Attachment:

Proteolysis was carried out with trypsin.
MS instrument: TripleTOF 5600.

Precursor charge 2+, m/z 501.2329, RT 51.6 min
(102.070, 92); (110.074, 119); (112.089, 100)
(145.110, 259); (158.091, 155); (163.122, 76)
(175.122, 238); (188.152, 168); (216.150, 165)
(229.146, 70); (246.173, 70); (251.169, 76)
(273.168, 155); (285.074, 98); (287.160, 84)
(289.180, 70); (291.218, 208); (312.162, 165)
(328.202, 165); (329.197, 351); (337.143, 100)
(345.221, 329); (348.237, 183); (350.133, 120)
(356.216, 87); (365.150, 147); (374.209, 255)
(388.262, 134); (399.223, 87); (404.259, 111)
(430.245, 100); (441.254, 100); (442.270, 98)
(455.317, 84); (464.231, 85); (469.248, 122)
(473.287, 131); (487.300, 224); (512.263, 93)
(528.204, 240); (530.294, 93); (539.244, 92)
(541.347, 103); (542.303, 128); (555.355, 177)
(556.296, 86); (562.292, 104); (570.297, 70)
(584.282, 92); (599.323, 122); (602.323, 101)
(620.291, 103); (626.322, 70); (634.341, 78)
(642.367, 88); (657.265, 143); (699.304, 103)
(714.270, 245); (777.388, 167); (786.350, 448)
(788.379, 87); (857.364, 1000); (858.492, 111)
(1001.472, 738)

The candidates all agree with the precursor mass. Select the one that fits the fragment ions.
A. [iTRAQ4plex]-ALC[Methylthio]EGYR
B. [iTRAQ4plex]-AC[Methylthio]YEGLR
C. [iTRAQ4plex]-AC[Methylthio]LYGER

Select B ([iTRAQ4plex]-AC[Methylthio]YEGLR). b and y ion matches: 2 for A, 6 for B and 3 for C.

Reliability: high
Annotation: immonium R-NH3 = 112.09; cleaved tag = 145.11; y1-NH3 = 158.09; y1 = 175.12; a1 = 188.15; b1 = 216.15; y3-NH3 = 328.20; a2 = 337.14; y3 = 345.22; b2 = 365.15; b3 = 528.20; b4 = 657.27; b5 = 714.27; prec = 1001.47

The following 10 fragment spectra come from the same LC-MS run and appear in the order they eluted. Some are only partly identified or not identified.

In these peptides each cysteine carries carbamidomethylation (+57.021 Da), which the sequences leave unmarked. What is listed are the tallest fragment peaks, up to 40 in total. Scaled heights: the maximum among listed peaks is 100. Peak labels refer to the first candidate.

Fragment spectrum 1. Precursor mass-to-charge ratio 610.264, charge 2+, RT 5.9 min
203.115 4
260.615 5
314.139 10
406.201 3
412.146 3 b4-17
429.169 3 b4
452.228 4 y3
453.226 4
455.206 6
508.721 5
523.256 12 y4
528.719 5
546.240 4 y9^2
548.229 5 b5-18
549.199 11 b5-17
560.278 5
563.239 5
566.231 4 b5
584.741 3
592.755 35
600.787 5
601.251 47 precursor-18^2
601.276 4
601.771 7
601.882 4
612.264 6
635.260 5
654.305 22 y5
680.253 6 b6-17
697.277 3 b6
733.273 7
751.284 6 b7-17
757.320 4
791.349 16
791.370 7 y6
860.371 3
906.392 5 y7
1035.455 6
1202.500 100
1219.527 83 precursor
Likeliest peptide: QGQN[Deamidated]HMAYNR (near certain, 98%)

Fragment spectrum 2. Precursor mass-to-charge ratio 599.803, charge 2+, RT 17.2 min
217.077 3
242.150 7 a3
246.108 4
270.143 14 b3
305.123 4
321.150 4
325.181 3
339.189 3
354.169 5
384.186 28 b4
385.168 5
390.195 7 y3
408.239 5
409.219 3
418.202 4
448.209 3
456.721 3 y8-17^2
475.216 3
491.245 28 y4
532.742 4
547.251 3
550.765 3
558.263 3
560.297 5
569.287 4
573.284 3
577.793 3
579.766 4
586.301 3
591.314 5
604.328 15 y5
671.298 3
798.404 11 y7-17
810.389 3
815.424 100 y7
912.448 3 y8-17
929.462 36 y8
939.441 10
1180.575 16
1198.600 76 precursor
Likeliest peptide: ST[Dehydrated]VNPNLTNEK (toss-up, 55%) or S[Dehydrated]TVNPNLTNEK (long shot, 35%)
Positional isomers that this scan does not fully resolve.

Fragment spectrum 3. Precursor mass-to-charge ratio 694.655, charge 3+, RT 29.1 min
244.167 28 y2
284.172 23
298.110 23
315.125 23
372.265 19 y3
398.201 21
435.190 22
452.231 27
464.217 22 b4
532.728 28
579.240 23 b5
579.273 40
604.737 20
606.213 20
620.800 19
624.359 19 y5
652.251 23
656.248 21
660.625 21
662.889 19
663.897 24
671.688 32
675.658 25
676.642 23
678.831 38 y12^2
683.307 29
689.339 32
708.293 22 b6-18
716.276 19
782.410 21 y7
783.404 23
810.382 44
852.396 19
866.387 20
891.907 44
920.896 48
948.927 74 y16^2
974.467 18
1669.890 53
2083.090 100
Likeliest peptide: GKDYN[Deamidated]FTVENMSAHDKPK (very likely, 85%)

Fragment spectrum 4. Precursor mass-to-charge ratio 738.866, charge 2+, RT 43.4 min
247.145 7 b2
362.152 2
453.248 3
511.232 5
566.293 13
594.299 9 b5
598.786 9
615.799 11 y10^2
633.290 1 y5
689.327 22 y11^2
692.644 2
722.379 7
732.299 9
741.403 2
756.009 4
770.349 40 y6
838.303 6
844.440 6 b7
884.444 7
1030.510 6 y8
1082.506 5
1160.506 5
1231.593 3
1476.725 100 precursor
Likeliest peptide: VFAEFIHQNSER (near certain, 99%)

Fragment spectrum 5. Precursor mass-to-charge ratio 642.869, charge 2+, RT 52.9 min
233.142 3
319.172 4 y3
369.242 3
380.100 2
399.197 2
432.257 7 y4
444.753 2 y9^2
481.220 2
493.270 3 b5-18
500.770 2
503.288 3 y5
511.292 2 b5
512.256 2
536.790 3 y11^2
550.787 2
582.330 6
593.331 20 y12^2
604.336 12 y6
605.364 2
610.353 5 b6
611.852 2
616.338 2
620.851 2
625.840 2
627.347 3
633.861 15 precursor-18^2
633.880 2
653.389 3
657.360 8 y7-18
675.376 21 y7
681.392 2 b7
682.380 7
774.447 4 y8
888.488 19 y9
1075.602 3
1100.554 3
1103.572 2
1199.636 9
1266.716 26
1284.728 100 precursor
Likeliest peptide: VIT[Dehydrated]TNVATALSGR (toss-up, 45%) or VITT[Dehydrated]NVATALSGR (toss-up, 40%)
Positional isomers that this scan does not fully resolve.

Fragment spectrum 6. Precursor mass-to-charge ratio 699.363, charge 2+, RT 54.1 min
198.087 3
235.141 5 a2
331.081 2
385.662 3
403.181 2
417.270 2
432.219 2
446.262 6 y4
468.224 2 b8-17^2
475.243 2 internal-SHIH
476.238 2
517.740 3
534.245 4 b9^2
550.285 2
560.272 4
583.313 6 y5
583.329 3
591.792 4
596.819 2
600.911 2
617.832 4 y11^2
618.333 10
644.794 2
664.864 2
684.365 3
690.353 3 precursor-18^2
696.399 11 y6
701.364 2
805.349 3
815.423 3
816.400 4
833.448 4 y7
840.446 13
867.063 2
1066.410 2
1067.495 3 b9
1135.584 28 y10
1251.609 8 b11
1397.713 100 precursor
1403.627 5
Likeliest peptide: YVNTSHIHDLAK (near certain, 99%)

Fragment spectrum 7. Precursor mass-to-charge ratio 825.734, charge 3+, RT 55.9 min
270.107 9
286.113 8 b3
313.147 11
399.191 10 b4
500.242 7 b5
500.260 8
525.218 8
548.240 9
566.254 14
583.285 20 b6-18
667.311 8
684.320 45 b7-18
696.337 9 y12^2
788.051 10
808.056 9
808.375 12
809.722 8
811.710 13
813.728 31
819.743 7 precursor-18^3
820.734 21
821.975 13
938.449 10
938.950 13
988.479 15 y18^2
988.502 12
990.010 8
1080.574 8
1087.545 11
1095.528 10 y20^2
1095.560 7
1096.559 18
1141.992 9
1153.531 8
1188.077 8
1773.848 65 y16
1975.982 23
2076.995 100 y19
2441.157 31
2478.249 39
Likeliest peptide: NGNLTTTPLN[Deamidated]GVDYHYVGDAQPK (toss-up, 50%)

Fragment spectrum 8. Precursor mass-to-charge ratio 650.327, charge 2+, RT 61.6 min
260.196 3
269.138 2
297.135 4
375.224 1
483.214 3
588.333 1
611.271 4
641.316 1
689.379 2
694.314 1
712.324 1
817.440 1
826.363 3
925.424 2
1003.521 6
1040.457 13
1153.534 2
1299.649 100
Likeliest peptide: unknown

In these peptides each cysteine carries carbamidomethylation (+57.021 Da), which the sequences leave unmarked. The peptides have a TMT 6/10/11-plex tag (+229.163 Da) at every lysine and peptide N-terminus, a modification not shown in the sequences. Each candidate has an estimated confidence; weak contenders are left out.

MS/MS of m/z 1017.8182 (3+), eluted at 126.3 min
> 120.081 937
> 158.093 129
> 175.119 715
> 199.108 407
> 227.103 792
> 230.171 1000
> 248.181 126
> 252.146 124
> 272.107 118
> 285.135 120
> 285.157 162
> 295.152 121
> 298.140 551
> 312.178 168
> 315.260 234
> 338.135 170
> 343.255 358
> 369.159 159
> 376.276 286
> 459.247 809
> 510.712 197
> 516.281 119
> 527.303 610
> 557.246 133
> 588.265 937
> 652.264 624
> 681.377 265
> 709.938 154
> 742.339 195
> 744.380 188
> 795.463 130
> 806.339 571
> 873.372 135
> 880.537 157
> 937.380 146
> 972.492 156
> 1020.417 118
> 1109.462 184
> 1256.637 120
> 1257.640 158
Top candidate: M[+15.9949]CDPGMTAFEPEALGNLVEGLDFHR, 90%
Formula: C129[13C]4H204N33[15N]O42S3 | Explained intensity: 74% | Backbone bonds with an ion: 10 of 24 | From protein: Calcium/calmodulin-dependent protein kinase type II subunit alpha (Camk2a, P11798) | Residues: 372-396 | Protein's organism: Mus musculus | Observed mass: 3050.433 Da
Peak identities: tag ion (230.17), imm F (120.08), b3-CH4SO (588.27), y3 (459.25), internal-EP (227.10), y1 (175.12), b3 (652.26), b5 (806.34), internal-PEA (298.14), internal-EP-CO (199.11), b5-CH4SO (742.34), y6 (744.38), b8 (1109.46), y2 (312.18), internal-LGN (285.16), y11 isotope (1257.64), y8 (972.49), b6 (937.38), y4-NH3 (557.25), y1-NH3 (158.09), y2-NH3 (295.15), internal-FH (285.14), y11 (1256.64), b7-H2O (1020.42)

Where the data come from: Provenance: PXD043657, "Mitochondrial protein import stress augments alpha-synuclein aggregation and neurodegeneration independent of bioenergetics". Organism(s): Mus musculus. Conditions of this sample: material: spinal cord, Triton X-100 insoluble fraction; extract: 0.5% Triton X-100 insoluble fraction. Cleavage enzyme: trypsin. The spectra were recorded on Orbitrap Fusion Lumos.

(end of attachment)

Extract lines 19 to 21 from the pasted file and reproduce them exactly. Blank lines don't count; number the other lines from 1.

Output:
(556.296, 86); (562.292, 104); (570.297, 70)
(584.282, 92); (599.323, 122); (602.323, 101)
(620.291, 103); (626.322, 70); (634.341, 78)